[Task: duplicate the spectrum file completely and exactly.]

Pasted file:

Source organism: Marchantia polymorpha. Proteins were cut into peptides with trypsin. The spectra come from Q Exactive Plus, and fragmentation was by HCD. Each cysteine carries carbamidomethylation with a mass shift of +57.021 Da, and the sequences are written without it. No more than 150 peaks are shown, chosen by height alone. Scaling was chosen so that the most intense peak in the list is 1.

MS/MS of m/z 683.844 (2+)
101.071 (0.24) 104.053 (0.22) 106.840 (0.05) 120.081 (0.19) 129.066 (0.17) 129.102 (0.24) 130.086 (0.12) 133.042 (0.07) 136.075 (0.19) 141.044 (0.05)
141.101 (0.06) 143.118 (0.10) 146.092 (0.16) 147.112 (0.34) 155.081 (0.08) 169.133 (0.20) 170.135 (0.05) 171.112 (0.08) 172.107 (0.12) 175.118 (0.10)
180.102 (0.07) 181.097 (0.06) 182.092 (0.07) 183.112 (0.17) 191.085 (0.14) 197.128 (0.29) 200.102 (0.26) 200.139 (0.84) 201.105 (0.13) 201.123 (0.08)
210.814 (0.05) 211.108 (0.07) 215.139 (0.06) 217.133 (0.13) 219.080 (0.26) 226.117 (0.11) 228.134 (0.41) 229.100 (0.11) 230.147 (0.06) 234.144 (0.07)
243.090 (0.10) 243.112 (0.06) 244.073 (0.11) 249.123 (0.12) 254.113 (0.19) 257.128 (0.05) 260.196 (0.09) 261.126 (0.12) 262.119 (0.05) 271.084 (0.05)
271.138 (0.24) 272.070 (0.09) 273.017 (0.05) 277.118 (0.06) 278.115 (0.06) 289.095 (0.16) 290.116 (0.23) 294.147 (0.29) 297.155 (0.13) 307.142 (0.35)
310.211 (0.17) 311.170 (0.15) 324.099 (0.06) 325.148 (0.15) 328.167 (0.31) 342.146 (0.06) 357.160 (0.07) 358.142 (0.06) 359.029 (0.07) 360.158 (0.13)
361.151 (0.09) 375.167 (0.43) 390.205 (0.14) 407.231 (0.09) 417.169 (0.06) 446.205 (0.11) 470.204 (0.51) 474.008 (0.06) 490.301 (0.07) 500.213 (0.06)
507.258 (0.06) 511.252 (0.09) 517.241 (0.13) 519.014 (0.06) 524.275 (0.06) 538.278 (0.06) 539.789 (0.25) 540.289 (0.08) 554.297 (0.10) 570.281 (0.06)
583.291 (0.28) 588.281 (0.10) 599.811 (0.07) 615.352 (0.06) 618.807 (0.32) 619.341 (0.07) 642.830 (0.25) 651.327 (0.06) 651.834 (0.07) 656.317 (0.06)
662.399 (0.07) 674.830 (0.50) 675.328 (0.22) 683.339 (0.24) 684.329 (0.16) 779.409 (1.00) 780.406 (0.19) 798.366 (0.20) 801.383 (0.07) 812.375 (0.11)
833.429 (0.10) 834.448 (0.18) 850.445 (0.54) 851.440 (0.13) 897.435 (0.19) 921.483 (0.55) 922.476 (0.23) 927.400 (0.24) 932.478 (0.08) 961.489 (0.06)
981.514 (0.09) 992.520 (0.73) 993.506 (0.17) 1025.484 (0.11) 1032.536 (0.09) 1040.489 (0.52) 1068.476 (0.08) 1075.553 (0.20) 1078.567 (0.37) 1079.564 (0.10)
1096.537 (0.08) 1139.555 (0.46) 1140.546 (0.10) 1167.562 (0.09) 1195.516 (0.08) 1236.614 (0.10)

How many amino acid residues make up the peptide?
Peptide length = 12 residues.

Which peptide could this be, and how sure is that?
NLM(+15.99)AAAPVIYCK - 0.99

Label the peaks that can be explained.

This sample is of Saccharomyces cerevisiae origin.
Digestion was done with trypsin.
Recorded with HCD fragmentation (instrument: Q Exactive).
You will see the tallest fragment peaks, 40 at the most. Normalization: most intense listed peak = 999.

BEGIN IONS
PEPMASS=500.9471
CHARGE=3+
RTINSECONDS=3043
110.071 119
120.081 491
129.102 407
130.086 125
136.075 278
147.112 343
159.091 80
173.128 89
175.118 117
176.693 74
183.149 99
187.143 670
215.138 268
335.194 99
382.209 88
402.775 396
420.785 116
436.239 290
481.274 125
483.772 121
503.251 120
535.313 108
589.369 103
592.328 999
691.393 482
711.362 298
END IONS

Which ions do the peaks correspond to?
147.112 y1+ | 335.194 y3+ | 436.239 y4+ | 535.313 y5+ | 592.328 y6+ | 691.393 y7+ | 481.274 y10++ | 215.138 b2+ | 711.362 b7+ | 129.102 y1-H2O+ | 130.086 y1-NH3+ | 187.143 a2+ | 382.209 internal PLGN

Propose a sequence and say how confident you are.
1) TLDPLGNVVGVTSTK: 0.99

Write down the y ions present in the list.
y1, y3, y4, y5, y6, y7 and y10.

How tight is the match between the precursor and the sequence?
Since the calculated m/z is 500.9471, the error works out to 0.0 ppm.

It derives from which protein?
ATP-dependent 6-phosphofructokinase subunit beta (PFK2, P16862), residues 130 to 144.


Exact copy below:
Source organism: Marchantia polymorpha. Proteins were cut into peptides with trypsin. The spectra come from Q Exactive Plus, and fragmentation was by HCD. Each cysteine carries carbamidomethylation with a mass shift of +57.021 Da, and the sequences are written without it. No more than 150 peaks are shown, chosen by height alone. Scaling was chosen so that the most intense peak in the list is 1.

MS/MS of m/z 683.844 (2+)
101.071 (0.24) 104.053 (0.22) 106.840 (0.05) 120.081 (0.19) 129.066 (0.17) 129.102 (0.24) 130.086 (0.12) 133.042 (0.07) 136.075 (0.19) 141.044 (0.05)
141.101 (0.06) 143.118 (0.10) 146.092 (0.16) 147.112 (0.34) 155.081 (0.08) 169.133 (0.20) 170.135 (0.05) 171.112 (0.08) 172.107 (0.12) 175.118 (0.10)
180.102 (0.07) 181.097 (0.06) 182.092 (0.07) 183.112 (0.17) 191.085 (0.14) 197.128 (0.29) 200.102 (0.26) 200.139 (0.84) 201.105 (0.13) 201.123 (0.08)
210.814 (0.05) 211.108 (0.07) 215.139 (0.06) 217.133 (0.13) 219.080 (0.26) 226.117 (0.11) 228.134 (0.41) 229.100 (0.11) 230.147 (0.06) 234.144 (0.07)
243.090 (0.10) 243.112 (0.06) 244.073 (0.11) 249.123 (0.12) 254.113 (0.19) 257.128 (0.05) 260.196 (0.09) 261.126 (0.12) 262.119 (0.05) 271.084 (0.05)
271.138 (0.24) 272.070 (0.09) 273.017 (0.05) 277.118 (0.06) 278.115 (0.06) 289.095 (0.16) 290.116 (0.23) 294.147 (0.29) 297.155 (0.13) 307.142 (0.35)
310.211 (0.17) 311.170 (0.15) 324.099 (0.06) 325.148 (0.15) 328.167 (0.31) 342.146 (0.06) 357.160 (0.07) 358.142 (0.06) 359.029 (0.07) 360.158 (0.13)
361.151 (0.09) 375.167 (0.43) 390.205 (0.14) 407.231 (0.09) 417.169 (0.06) 446.205 (0.11) 470.204 (0.51) 474.008 (0.06) 490.301 (0.07) 500.213 (0.06)
507.258 (0.06) 511.252 (0.09) 517.241 (0.13) 519.014 (0.06) 524.275 (0.06) 538.278 (0.06) 539.789 (0.25) 540.289 (0.08) 554.297 (0.10) 570.281 (0.06)
583.291 (0.28) 588.281 (0.10) 599.811 (0.07) 615.352 (0.06) 618.807 (0.32) 619.341 (0.07) 642.830 (0.25) 651.327 (0.06) 651.834 (0.07) 656.317 (0.06)
662.399 (0.07) 674.830 (0.50) 675.328 (0.22) 683.339 (0.24) 684.329 (0.16) 779.409 (1.00) 780.406 (0.19) 798.366 (0.20) 801.383 (0.07) 812.375 (0.11)
833.429 (0.10) 834.448 (0.18) 850.445 (0.54) 851.440 (0.13) 897.435 (0.19) 921.483 (0.55) 922.476 (0.23) 927.400 (0.24) 932.478 (0.08) 961.489 (0.06)
981.514 (0.09) 992.520 (0.73) 993.506 (0.17) 1025.484 (0.11) 1032.536 (0.09) 1040.489 (0.52) 1068.476 (0.08) 1075.553 (0.20) 1078.567 (0.37) 1079.564 (0.10)
1096.537 (0.08) 1139.555 (0.46) 1140.546 (0.10) 1167.562 (0.09) 1195.516 (0.08) 1236.614 (0.10)

How many amino acid residues make up the peptide?
Peptide length = 12 residues.

Which peptide could this be, and how sure is that?
NLM(+15.99)AAAPVIYCK - 0.99

Label the peaks that can be explained.

This sample is of Saccharomyces cerevisiae origin.
Digestion was done with trypsin.
Recorded with HCD fragmentation (instrument: Q Exactive).
You will see the tallest fragment peaks, 40 at the most. Normalization: most intense listed peak = 999.

BEGIN IONS
PEPMASS=500.9471
CHARGE=3+
RTINSECONDS=3043
110.071 119
120.081 491
129.102 407
130.086 125
136.075 278
147.112 343
159.091 80
173.128 89
175.118 117
176.693 74
183.149 99
187.143 670
215.138 268
335.194 99
382.209 88
402.775 396
420.785 116
436.239 290
481.274 125
483.772 121
503.251 120
535.313 108
589.369 103
592.328 999
691.393 482
711.362 298
END IONS

Which ions do the peaks correspond to?
147.112 y1+ | 335.194 y3+ | 436.239 y4+ | 535.313 y5+ | 592.328 y6+ | 691.393 y7+ | 481.274 y10++ | 215.138 b2+ | 711.362 b7+ | 129.102 y1-H2O+ | 130.086 y1-NH3+ | 187.143 a2+ | 382.209 internal PLGN

Propose a sequence and say how confident you are.
1) TLDPLGNVVGVTSTK: 0.99

Write down the y ions present in the list.
y1, y3, y4, y5, y6, y7 and y10.

How tight is the match between the precursor and the sequence?
Since the calculated m/z is 500.9471, the error works out to 0.0 ppm.

It derives from which protein?
ATP-dependent 6-phosphofructokinase subunit beta (PFK2, P16862), residues 130 to 144.